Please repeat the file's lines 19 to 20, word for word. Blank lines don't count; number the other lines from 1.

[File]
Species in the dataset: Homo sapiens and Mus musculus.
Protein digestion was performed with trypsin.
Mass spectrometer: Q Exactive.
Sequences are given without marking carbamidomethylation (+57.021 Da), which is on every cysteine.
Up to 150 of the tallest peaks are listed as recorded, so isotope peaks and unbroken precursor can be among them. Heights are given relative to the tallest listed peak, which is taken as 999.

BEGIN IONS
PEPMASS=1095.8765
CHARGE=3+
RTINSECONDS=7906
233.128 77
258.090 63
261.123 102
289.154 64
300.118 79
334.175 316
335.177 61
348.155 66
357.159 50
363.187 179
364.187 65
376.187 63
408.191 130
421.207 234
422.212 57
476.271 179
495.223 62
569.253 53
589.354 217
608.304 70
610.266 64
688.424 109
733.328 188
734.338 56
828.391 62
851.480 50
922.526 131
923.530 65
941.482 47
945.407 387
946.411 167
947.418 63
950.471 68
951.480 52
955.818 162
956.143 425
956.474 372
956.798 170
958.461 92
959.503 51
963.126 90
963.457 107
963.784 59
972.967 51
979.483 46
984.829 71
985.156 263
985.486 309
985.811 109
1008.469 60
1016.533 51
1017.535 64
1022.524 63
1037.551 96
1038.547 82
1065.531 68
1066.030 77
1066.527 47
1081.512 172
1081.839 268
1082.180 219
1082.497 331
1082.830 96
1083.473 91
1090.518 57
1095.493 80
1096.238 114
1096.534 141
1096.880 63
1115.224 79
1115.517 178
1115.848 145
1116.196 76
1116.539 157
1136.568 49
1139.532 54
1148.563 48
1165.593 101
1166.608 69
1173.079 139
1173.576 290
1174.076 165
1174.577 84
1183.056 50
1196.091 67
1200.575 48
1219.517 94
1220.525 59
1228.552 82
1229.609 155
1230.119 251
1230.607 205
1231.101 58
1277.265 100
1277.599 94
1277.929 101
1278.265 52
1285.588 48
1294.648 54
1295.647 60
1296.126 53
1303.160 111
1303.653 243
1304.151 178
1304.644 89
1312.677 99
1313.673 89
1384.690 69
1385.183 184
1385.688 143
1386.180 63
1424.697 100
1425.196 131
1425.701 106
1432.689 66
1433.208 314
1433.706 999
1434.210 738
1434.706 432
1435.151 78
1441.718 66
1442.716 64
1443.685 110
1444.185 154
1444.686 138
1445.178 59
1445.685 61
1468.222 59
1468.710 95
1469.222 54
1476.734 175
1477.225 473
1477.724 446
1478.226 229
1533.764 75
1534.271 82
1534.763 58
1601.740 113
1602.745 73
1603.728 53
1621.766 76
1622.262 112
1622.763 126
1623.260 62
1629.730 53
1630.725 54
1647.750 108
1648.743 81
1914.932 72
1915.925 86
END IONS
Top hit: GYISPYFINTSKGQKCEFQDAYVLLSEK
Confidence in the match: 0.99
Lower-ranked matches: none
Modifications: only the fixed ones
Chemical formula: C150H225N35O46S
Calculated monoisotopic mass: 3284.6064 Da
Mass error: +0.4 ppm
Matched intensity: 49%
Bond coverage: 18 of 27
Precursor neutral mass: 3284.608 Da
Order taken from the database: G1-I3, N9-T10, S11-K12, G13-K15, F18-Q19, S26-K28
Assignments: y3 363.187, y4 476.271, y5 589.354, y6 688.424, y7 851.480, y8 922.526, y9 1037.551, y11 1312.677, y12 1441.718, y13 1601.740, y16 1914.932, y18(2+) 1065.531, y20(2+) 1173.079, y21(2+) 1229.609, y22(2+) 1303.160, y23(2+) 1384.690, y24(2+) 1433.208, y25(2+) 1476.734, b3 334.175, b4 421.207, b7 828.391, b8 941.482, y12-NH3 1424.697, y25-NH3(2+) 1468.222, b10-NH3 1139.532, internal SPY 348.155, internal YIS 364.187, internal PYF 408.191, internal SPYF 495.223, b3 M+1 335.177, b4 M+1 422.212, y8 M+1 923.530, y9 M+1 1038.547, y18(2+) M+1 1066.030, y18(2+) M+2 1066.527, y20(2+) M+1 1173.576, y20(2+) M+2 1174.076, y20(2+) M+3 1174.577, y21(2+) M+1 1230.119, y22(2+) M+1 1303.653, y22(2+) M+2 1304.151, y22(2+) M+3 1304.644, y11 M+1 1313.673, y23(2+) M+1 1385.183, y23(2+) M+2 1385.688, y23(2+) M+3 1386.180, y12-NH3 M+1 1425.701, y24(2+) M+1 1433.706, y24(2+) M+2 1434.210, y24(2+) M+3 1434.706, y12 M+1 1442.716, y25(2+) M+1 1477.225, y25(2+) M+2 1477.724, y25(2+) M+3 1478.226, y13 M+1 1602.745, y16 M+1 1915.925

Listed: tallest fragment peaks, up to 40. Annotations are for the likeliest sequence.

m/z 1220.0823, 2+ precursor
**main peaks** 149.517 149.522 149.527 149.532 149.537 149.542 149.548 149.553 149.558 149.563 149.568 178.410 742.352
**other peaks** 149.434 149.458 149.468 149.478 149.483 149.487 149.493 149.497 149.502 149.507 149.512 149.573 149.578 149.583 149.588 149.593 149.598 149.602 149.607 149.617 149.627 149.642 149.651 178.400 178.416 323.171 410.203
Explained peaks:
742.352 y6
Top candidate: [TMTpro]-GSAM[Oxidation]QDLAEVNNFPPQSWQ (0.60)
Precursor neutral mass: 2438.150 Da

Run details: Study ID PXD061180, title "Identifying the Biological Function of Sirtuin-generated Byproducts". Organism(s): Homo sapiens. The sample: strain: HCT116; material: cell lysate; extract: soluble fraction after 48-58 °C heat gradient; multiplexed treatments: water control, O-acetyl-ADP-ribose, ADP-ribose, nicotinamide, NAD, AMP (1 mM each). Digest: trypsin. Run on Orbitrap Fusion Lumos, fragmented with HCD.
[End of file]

363.187 179
364.187 65